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8 min reading time
Some incubator exits have made great headlines.
St. Jude Medical bought CardioMEMS. Stryker bought Concentric. Both were incubator graduates.
I suspect these two are outliers. How do most participants fare?
Your answers will be good background for the group. I’m visiting incubator Innovyz (http://medgroup.biz/innovyz) next week in Adelaide, Australia as a mentor for eight participating companies. I’m eager to see what I’ll find.
Innovyz Program Director Greg Eaton came on board 12 months ago, when the government and ANZ bank were the principal funders. Participants stayed for only three months. Greg changed all that: The program is now nine months and is primarily funded by industry.
I asked Greg, “Is that because you’re so confident you’ll make all the money back?”
“Absolutely,” he answered.
“What is the typical success rate for a medical device commercialization company?”
Greg a few colleagues and estimates the typical med device success rate is less than 60 percent. Sometimes they just fail; other times they exit too early. He believes Innovyz will see success rates of 80 percent.
“Why,” I asked.
“Because over our five-year, 45-company history, 39 are viable enterprises today. They’ve raised a combined $26 million. Half have been acquired.”
Our four-pronged formula is simple:
For the group, what is your understanding and experience with medical device incubators?
For whom are these programs ideal? For whom doesn’t the time and resource commitment make sense?
A SECOND OPINION
I asked my friend Allan Daisley, Program Director for ZeroTo510 Medical Device Accelerator (http://medgroup.biz/zeroto510k) about incubation successes. He said,
“Regardless of industry, most startups fail and 90% of all new products fail. Yes, the ones that succeed are outliers.
The device industry poses unique challenges that make failure more likely – like having to survive the pre-market period where lack of FDA approval/clearance means that the product is not making money, but the burn rate continues.
I think incubators and accelerators do have a role to play. The ones that are successful have found a way to effectively and significantly raise their clients’ chances for success.
With all the complexities of the medical device industry, that’s no small feat, and requires a LOT of resources. In my experience running the ZeroTo510 accelerator for the past 3 years, I’ve found that the biggest determinant of success is the team, and its ability to execute.”
Do you agree with Allan?
FREE WEBINAR FOR GROUP MEMBERS
Come September 24, 2015, all medical device manufacturers of Implants, life-sustaining, and life-supporting devices marketed in the U.S. need to submit unique device identifiers to the FDA.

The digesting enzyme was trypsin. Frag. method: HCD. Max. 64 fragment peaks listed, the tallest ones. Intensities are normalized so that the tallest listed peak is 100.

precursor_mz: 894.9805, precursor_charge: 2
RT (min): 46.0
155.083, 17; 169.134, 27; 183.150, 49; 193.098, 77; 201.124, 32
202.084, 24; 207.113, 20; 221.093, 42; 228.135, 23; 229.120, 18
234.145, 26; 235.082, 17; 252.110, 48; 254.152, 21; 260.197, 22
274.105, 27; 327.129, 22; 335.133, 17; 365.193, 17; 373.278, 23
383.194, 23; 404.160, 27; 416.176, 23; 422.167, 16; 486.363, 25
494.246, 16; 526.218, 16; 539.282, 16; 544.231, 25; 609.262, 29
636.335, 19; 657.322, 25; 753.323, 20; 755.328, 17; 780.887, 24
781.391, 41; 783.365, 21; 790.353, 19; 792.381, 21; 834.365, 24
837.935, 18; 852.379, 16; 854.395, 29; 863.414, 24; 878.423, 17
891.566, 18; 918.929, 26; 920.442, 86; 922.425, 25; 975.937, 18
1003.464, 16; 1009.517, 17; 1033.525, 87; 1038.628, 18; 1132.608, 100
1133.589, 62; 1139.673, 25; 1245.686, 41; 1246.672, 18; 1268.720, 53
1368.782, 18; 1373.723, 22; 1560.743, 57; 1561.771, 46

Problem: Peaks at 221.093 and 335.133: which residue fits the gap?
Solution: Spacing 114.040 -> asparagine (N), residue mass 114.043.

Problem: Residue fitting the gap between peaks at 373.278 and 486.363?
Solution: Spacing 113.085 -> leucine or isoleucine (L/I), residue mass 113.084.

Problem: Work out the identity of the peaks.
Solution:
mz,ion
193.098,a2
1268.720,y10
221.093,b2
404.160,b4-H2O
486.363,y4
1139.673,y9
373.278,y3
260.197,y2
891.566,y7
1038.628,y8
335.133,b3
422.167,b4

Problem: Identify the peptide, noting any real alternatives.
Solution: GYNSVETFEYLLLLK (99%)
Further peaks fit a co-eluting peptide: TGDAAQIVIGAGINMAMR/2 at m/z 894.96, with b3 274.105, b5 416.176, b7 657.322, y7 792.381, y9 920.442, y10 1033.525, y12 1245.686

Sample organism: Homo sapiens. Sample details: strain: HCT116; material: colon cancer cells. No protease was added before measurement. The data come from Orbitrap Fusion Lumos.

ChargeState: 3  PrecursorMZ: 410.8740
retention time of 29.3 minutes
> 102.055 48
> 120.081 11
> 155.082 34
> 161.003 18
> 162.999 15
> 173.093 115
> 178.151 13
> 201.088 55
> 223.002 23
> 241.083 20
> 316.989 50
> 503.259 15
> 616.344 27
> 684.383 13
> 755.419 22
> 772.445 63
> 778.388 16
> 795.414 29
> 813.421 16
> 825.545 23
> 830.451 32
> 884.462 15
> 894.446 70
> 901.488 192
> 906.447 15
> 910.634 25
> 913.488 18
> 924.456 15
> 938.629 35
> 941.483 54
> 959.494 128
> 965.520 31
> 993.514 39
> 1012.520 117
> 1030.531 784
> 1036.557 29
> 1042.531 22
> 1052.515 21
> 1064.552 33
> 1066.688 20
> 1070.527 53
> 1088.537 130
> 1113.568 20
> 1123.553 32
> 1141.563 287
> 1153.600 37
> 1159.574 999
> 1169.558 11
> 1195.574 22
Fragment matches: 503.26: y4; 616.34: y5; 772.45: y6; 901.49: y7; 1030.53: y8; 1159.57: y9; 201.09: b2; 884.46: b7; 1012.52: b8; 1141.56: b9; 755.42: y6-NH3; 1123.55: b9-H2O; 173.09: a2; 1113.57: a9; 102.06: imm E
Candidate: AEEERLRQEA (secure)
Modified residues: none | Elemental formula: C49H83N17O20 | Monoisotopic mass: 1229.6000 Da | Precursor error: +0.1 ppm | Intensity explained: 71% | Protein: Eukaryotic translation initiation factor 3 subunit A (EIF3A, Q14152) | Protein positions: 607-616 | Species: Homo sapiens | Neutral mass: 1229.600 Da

It’s complex, so please accept this free help from my friends at Reed Tech who have submitted thousands of device records to the FDA. They’ve agreed to do our fifth free webinar on the topic on June 9 at 11:00 a.m., New York time.
Register at http://medgroup.biz/UDI-5
Make it a great week.
Sharing and Commitment are two words that I actively use – because they are key components to the Team Building process.
“mentoring and adult supervision” will only get you so far.
You may like to collect Sjaak Deckers’ opinion about this, who lead the business accelerator of the Philips Research Innovations Programme for Healthcare. Several spinoffs came out of that programme, Sjaak becoming CEO and co-founder of Sapiens Steering Stimulation BV with Hubert Martens and myself. Sapiens was acquired by Medtronic last August, http://newsroom.medtronic.com/phoenix.zhtml?c=251324&p=irol-newsArticle&id=1960861
I believe Sjaak will be able to provide good analyses about that Philips Medtech programme.
1. A rolodex of good mentors (not all are created equal)
1. Tight association with investors (seed, series A being the critical ones. There are many who will invest growth capital after you’ve got customers and revenue, but few who will come in before)
1. A good ecosystem that provides deal flow and supports its entrepreneurs (academia with good technology output, industry with enough health care companies/providers to make good customer discovery and mentorship possible)
1. A state/city that makes a friendly climate for startups. Sure helps make things easier
6. Finally, if you can put a good Entrepreneur in residence program together, it will make a serious difference in your number of successes. Most entrepreneurs can’t make that jump from product building to company building without some ‘adult supervision’
InField Medical successfully brokered a technology to a large critical care medical device company here in the states (I am prohibited from mentioning who), but can tell you they are in the critical care monitoring market.
Our rule of thumb? Laser focus on technologies and markets we know, we know when to say yes to a technology but more importantly, we are not afraid to say no to a technology, and we do that a lot more.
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